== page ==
The New York Times Winning a smear battle with former Alaska Governor Sarah Palin is not exactly a surprise. However, when you throw in a federal judge indicating that he will dismiss the case while the jury is still deliberating, modern technology makes some jurors aware of the decision before they Given the recent rulings and criticisms of the actual standard of malice, it’s also not exactly business as usual.
Summary of nearly 5 years of litigation: 2017 Palin . litigation NYT for defamation about a gun violence editorial linking one of Palin’s political action committee ads to the 2011 mass shooting in Tucson that left then-U.S. congresswoman Gabby Giffords seriously injured. The newspaper quickly issued a correction explaining that no connection had been established between the PAC ad and the shooting. She said its response to the public backlash was “unfortunately insufficient”, and argued the newspaper knew there was no connection, noting many other things. Times works published at the same time disproved the idea.
U.S. District Judge Jed Rakoff in August 2017 dismissed the complaint – finding that Palin, a public figure, did not meet the standard for expression of true malice – but in August 2019 , the fight was revived by a federal appeals court. Rakoff denied a subsequent request for summary judgment on the grounds involved. After the trial was delayed due to Palin contracting COVID-19, it began in earnest on February 3, and the debates ended on Friday.
Rakoff on Monday said he would dismiss the matter regardless of the jury’s outcome, finding Palin did not exhibit the necessary malice at trial. It is not uncommon for defendants to ask the court to rule instead of waiting for a jury verdict because they feel that the plaintiff is failing to bring their case, but the timing and circumstances here are changing. concern the legal community.
Charles Harder, famous lawyer won $140 million jury verdict Gawker on behalf of Hulk Hogan in 2016, attended the trial to observe and talk about the judge’s overall handling. “He seemed to handle the selection of the judges quickly and fairly; he seems to handle matters of evidence fairly; He treated all the attorneys and the jury very well,” Harder said. “He seemed smart and commanded the case. He also had a sense of humour and made the trial less boring by making things clear.”
But the lawyer questioned Rakoff’s “unusual” decision to publicly state that he would dismiss the case while the jury still considered it. “Judges can easily be influenced by what judges say and do,” says Harder. “I think the judge’s thinking is that, if the jury finds Palin in favor, the Court of Appeals will have a choice: either uphold his removal on the grounds of Rule 50, or confirm the jury’s verdict. But I think the jury’s verdict went awry when he publicly announced that he was going to fire. “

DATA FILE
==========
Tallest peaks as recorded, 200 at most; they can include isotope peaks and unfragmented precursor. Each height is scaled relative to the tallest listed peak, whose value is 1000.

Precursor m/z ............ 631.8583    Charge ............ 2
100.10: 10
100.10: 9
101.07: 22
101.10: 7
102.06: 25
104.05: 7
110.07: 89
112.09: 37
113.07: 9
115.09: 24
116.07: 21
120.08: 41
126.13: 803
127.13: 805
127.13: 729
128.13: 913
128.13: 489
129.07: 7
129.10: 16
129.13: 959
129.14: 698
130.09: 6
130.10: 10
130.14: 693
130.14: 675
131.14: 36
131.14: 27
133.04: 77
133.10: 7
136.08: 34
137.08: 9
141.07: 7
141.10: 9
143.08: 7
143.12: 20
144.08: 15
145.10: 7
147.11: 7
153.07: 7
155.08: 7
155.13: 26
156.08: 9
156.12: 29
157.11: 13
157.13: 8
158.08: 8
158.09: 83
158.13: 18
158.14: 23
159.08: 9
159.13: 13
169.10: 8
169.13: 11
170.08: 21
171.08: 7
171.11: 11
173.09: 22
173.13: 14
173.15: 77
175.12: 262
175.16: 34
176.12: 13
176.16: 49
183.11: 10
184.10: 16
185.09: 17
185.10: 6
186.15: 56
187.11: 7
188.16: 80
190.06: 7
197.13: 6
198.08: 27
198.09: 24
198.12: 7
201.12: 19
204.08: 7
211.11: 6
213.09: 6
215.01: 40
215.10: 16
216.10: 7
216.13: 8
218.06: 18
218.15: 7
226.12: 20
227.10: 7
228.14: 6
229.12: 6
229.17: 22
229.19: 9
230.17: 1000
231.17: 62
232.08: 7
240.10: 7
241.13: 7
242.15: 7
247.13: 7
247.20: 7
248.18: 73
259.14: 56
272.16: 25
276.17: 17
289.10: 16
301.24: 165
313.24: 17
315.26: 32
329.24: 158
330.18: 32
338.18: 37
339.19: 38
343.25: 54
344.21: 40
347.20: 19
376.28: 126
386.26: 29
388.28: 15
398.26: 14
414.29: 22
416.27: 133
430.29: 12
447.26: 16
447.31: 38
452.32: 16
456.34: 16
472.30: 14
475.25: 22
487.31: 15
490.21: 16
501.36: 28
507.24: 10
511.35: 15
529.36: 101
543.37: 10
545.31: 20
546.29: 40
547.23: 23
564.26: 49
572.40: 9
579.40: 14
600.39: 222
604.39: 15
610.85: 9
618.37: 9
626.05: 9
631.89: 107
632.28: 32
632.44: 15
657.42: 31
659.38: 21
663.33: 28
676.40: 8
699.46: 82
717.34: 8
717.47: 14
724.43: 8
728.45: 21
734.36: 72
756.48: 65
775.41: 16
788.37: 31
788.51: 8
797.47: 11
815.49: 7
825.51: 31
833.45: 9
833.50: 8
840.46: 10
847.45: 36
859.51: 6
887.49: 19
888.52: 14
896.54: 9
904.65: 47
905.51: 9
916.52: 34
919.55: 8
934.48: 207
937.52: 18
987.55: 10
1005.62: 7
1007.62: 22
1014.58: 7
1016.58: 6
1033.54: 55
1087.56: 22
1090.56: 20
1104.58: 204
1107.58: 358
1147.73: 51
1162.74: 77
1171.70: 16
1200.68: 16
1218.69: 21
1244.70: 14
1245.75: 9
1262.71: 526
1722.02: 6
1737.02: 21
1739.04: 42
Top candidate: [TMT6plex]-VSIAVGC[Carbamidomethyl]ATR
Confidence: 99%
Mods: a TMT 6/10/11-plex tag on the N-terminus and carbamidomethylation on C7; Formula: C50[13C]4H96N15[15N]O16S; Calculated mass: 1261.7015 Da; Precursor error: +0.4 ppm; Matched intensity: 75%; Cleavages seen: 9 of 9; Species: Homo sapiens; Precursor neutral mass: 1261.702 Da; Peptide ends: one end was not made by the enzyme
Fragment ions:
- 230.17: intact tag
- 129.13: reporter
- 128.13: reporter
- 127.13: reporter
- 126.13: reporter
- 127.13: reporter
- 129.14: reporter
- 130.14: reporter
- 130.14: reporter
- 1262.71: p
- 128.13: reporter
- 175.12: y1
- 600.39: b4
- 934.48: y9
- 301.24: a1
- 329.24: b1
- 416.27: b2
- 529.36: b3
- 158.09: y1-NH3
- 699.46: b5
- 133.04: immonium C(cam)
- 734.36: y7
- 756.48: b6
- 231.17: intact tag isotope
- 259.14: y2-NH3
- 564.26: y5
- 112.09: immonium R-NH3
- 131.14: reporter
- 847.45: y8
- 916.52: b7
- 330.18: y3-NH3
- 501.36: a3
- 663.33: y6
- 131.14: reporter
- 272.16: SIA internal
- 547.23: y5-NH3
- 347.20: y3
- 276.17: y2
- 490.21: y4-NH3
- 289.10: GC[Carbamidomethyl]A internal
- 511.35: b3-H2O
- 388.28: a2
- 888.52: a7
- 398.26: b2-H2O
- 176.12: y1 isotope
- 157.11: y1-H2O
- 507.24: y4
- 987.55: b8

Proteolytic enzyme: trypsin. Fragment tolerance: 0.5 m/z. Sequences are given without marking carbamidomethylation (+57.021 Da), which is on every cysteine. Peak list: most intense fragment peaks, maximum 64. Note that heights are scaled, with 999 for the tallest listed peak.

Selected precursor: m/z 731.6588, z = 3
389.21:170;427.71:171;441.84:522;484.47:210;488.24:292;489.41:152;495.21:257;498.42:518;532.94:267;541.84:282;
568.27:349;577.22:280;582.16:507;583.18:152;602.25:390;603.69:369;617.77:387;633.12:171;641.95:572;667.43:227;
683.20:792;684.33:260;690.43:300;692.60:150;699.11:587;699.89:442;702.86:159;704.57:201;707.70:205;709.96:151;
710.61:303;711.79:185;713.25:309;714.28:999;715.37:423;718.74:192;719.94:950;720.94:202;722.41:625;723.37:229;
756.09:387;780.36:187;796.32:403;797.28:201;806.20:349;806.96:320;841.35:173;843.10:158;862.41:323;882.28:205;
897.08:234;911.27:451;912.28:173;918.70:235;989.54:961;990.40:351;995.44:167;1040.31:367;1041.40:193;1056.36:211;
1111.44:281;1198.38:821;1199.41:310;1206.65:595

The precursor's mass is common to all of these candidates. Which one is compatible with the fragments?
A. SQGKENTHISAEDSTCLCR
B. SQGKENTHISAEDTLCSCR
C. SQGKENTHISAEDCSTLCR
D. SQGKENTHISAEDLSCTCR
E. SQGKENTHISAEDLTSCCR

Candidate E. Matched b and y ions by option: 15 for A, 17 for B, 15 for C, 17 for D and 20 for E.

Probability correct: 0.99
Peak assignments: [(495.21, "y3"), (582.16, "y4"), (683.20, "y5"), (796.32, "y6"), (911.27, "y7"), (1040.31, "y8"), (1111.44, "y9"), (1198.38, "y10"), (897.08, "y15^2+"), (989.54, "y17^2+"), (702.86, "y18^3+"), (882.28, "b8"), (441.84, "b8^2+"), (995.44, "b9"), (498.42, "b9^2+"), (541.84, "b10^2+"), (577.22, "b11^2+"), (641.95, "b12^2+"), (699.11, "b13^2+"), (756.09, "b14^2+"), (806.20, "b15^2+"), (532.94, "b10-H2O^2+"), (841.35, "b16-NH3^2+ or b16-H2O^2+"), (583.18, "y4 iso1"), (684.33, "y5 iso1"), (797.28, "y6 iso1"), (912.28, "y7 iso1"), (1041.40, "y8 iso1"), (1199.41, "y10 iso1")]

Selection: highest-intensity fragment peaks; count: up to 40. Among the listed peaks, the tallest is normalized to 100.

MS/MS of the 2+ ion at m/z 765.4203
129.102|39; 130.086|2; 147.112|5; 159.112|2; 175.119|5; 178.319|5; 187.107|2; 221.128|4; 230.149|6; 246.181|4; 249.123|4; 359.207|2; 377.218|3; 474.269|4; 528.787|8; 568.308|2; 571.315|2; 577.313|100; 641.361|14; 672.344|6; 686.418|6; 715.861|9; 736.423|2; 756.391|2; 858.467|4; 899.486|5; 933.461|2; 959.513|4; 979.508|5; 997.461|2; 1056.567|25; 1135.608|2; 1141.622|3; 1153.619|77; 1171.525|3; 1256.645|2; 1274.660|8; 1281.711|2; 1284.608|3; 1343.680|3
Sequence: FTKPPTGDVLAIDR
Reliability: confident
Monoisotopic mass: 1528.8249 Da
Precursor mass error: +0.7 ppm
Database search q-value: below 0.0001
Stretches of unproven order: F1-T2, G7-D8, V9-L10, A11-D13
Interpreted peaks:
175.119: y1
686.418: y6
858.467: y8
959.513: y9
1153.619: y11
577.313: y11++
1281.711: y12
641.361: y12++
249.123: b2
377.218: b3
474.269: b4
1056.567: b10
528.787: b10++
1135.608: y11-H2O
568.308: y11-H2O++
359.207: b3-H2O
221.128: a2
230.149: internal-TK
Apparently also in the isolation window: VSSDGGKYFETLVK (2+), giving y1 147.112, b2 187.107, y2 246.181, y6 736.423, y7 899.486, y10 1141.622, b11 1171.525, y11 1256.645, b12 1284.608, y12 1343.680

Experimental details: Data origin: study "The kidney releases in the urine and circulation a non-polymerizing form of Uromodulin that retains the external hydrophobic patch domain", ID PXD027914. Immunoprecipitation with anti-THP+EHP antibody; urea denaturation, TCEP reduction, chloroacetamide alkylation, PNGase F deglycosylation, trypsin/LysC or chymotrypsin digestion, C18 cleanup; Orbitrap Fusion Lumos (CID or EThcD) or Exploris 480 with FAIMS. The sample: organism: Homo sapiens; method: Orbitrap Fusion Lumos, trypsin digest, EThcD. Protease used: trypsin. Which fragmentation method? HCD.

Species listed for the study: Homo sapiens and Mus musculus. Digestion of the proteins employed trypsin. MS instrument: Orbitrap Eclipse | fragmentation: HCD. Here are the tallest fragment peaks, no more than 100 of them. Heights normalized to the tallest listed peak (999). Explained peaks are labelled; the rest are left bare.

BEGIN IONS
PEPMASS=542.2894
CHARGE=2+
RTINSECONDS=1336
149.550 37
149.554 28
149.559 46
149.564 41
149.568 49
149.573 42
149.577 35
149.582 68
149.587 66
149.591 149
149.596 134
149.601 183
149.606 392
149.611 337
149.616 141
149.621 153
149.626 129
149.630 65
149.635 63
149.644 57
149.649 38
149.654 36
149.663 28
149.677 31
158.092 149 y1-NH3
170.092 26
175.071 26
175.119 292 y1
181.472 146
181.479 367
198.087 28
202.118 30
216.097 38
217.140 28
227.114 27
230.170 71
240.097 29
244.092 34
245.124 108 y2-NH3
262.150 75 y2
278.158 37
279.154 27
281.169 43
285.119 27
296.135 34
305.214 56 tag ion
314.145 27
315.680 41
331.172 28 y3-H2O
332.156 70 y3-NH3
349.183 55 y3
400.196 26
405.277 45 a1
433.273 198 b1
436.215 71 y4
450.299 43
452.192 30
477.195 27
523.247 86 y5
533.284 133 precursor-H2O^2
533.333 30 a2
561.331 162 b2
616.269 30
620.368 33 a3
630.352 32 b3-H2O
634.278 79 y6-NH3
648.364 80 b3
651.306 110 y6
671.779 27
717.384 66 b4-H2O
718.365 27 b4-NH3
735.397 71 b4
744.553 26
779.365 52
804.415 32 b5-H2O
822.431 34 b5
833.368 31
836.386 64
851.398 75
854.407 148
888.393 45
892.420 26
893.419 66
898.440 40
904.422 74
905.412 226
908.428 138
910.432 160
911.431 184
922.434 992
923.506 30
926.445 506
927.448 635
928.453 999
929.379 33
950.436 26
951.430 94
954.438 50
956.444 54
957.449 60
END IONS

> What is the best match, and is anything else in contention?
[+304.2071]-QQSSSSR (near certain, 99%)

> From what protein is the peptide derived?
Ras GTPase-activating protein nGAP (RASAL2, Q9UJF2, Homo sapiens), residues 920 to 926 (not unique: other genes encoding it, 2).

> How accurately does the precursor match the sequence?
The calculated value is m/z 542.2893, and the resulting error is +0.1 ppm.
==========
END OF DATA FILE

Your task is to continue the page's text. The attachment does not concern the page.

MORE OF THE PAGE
While she’s also surprised at the timing of Rakoff’s decision, Haynes Boone’s head of media law team Laura Prather sees the logic behind it. “While Judge Rakoff’s decision while the jury is still deliberating may seem odd, it is consistent with the aggressive records management he demonstrated throughout this litigation. ,” she said. “By allowing the jury to continue deliberating, the Second Round will benefit both the Court and jury decisions on appeal.”
Ashley Yeargan, a partner at Russ August & Kabat who often represents senior plaintiffs in defamation cases, also argued that Rakoff’s decision to allow the jury to reach its own conclusions at least one Part is motivated by the possibility of appeal. She said: “He was assessed by the Second Circuit once on this matter, which inadvertently said it was up to the jury whether the editor’s conduct was consistent with ‘true malice. economic or not”. “That was probably a factor that made the jury deliberation work.”
The jury on Tuesday returned a one-page verdict form showing NYT not responsible.
Media lawyer Daniel Novack says Rakoff’s decision is the right call, but he remains in doubt about the timing. “I understand the urge not to keep [former editor James] Bennet and Times in suspense, or to give Palin an emotional roller coaster of seeing the jury find her favor just to win, but every day the jury doesn’t return a verdict, the more plenty of opportunities for them to see the headlines and wonder what the judge knows that they don’t. “
That is exactly what happened. Over the weekend, jurors were reminded by email not to read or see any coverage of the case in the press or speak to anyone other than their jurors about the matter. — but according to Wednesday’s order, Rakoff said a court clerk received it. information from multiple jurors during post-sentence follow-up that they receive news notifications of the decision on their smartphones. They insisted it did not affect their verdict.
Here’s how Rakoff describes it: “It is the uniform practice of the Court after a judgment has been rendered in a jury trial that the clerk of law of the Court ask the jury if there is a problem in understanding the Court’s law instructions or not, so that improvements can be made in future cases Late yesterday, during such an investigation in this case – in which the jury confirmed that they fully understood the instructions and made no suggestions for jury guidance on future cases – some jurors volunteered to ask the law clerk that, prior to sentencing of the jury’s decision in this case, they learned of the fact of this Court’s Rule 50 decision on Monday to dismiss the case on legal grounds. Although they tried to follow the Court’s instructions to avoid media coverage of the trial, they inadvertently received ‘push notifications’ on their smartphones. h contains the key text of the award. The jurors repeatedly assured the Court’s law clerk that these notices did not affect them in any way or play any role in their deliberations. “